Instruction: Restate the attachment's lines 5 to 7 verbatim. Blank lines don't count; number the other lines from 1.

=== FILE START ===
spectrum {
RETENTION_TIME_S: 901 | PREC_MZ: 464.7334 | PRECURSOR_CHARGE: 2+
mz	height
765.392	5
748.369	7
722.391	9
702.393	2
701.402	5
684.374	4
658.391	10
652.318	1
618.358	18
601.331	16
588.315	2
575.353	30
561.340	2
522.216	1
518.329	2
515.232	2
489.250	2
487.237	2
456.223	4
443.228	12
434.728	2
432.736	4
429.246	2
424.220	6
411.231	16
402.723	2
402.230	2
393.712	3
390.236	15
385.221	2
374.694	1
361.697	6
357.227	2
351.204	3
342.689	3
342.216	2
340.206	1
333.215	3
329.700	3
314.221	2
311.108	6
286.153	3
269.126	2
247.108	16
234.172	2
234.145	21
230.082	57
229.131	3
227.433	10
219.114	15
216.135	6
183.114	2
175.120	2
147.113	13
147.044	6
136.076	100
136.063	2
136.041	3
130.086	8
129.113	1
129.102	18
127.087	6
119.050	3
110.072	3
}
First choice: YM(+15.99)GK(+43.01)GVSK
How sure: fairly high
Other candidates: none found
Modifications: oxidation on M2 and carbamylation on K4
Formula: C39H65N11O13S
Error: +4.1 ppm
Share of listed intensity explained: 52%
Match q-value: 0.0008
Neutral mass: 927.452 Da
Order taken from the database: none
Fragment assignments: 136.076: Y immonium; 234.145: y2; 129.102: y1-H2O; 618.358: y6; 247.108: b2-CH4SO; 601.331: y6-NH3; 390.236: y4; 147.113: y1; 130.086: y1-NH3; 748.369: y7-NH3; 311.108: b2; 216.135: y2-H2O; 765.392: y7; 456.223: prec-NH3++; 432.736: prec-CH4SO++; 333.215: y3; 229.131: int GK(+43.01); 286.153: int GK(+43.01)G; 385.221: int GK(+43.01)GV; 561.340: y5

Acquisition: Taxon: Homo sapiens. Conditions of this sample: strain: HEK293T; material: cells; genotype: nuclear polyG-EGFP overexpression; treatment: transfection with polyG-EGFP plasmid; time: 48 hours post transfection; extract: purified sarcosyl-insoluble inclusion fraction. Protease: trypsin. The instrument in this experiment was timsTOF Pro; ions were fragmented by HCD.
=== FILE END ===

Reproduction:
748.369	7
722.391	9
702.393	2